The National Bureau of Standards technicians conducting the test calculated the R-value of the log building, which was constructed with a 7? solid square log, at a nominal R-10. It rates the insulated wood frame building, with its 2?x4? wall and 3-1/2? of fiberglass insulation, at a nominal R-12, thus giving the wood frame structure a 17% higher Rvalue. Yet during the entire 28 week, three season test cycle, both buildings used virtually identical amounts of energy. This led the National Bureau of Standards to conclude that the thermal mass of log walls is an energy-conserving feature in residential construction.

    Log wall structures also have another added benefit. The mass of wood in the outer walls tend to absorb the moisture from the air inside the cabins. The dryer inside air makes the living space feel more comfortable in the summer and winter due to the lower humidity level; whereas conventionally framed structures with moisture barriers tend to trap moisture inside making them feel less comfortable to live in.

AS - November 10, 2011 Reply

What is the vertical height on this cabin? Could it be built on a trailer for a portable home-on-wheels?

    Gray Anderson - November 11, 2011 Reply

    Hi AS, As shown with a 12/12 pitch to the roof, the total height of this cabin is 13’ from the bottom of the floor system to the peak of the roof. If you were to lower the roof pitch to an 8/12 the total height of the cabin would be approx. 11’-11’6” from the bottom of the floor system to the peak of the roof. Built with the 8/12 pitch you would lose roughly 1’6”of headroom in the loft. If there are any questions or anyone would like to email me for more info, pics, etc, my email is gray@gableloghomes.com

    A big thanks to Kent and the faithful readers of the THB for you support and interest!

Katharine Fickling - November 11, 2011 Reply

Thanks to everyone for the great comments. Solid wood log walls are actually very naturally energy efficient due to the “thermal mass”
properties of the logs. Check out this link about a test The National Bureua of Standards conducted on the energy efficiency of different types of wall structures.

http://www.clhllc.com/Log%20Wall%20Energy%20Study.pdf

For the test, six 20’x20′ test buildings were built on the grounds of the National Bureau of Standards, 20 miles north of Washington, DC, in the fall of 1980. Each structure was identical except for construction of its exterior walls. The buildings were maintained at the same temperature levels throughout the 28-week test period between 1981 and 1982. NBS technicians precisely recorded energy consumption of each structure during this entireperiod.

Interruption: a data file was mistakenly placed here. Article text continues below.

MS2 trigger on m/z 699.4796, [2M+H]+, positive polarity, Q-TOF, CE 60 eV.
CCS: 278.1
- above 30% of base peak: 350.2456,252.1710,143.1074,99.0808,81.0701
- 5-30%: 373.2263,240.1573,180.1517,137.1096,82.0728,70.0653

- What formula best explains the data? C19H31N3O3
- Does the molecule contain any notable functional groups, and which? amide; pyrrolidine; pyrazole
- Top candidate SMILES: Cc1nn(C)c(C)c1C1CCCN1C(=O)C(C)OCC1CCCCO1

Test Results

• During the three-week spring heating period, the log buildingused 46% less heating energy than the insulated wood frame building.

• During the eleven-week summer cooling period, the log building used 24% less cooling energy than the insulated wood frame building.

• During the fourteen-week winter heating period, the log buildingand the insulated wood frame building used virtually the sameamounts of heating energy.

The National Bureau of Standards technicians conducting the test calculated the R-value of the log building, which was constructed with a 7″ solid square log, at a nominal R-10. It rates the insulated wood frame building, with its 2’x4′ wall and 3-1/2″ of fiberglass insulation, at a nominal R-12, thus giving the wood frame structure a 17% higher Rvalue. Yet during the entire 28 week, three season test cycle, both buildings used virtually identical amounts of energy. This led the National Bureau of Standards to conclude that the thermal mass of log walls is an energy-conserving feature in residential construction.

Log wall structures also have another added benefit. The mass of wood in the outer walls tend to absorb the moisture from the air inside the cabins. The dryer inside air makes the living space feel more comfortable in the summer and winter due to the lower humidity level; whereas conventionally framed structures with moisture barriers tend to trap moisture inside making them feel less comfortable to live in.

Victoria - Ozarks Crescent Mural - November 14, 2011 Reply

Now that I see another one of your log cabins, I’m still as impressed as before. You’ve managed to get the look from the old school cabins which I really appreciate. The way that modern log cabins are being built nowadays, they are just so unattractive. Good job!